• Corrosive environments
  • Abrasive fluids
  • Fluid that contain excessive diameter solids


Each submersible pump system is designed to suit a specific range of applications. This allows the system to be as simple or complex as required and appropriate to the needs of the environment.

The control system directly manages the level of the liquid within predefined parameters, and this starts or stops the pump when the liquid reaches the preset level. Generally, three different controls exist within a pump, and these turn the pumps on or off and provide an alarm if the fluid exceeds a defined level.

Within a dual pump system, the controls will usually alternate between the two pumps. This type of multiple pump system will also feature an override, which is used to start the second pump if the flow rate cannot be accommodated by a single pump or if the first pump fails.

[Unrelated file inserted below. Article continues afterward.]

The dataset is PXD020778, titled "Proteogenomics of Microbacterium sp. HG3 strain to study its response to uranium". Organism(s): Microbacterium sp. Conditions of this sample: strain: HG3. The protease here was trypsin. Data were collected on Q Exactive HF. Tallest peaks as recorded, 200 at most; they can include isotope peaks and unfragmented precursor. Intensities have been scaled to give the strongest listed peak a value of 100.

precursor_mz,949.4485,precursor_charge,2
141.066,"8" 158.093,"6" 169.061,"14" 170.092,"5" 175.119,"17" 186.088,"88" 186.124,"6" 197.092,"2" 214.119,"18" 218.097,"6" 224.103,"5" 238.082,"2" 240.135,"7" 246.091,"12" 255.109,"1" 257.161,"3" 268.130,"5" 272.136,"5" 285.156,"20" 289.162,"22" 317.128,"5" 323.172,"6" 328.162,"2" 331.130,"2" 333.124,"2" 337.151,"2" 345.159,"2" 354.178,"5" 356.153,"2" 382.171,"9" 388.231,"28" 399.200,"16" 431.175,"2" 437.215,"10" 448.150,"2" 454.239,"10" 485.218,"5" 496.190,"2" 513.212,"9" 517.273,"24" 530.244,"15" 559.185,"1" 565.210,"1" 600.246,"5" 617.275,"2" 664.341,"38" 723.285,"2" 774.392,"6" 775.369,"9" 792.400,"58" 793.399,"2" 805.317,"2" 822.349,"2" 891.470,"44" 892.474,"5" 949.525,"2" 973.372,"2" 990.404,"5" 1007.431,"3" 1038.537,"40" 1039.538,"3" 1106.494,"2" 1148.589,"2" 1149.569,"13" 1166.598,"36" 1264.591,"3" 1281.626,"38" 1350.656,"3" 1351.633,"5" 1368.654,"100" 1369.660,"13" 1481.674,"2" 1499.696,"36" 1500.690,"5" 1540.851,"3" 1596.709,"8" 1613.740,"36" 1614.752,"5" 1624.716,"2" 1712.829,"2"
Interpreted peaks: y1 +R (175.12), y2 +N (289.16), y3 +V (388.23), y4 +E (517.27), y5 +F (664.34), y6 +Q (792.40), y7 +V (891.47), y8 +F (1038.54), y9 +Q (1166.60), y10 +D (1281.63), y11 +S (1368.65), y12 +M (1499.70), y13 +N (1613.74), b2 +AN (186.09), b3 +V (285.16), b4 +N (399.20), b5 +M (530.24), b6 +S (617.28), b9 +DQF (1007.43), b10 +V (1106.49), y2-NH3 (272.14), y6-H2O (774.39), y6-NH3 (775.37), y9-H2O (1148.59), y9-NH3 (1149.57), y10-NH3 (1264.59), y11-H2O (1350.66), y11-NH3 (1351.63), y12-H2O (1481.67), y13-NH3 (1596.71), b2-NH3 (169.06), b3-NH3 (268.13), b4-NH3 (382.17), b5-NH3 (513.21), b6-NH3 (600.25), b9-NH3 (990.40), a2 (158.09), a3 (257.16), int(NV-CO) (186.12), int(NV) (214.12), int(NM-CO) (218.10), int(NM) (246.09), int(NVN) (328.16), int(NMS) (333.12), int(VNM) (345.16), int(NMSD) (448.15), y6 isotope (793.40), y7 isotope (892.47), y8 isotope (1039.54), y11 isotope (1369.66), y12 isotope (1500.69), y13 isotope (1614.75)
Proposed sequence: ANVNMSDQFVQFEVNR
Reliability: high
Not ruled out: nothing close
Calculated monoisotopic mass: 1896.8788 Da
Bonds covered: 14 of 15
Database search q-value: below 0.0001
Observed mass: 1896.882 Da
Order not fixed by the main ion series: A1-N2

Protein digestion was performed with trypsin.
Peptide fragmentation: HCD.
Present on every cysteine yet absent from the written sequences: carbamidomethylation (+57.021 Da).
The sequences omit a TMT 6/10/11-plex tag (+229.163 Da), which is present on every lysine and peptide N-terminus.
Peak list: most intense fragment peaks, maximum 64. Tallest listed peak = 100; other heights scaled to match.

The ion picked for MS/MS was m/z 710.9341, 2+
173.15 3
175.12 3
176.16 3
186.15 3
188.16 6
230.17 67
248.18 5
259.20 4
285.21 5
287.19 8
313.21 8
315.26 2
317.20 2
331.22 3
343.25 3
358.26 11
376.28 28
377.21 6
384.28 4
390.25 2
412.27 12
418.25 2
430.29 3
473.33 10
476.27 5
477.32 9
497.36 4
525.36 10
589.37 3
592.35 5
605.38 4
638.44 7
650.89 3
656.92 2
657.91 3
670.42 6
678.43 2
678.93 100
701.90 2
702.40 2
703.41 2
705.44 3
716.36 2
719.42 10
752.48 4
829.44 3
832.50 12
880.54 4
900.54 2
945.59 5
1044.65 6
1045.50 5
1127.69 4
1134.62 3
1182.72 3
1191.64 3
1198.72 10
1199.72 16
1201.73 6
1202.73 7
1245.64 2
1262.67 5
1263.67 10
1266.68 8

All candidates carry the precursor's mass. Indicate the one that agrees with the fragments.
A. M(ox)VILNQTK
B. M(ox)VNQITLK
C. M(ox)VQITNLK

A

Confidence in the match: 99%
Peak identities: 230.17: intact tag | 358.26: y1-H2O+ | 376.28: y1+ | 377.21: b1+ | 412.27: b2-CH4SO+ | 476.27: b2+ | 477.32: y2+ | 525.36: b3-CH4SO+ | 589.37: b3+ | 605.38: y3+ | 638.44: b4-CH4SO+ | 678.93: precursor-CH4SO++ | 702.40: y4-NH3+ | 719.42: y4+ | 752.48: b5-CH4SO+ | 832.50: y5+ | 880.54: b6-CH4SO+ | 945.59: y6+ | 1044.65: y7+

The development of the submersible pump has resulted in a highly efficient and safe piece of equipment. Once installed, these pumps are reliable and will last for many years. They offer an ideal solution when an electric pump is required in an environment that is submerged in fluid or lies below ground level.

Domestic Submersible Pumps Best Practices

For additional guidance, this list can help ensure the safe operation and installation of domestic submersible pumps.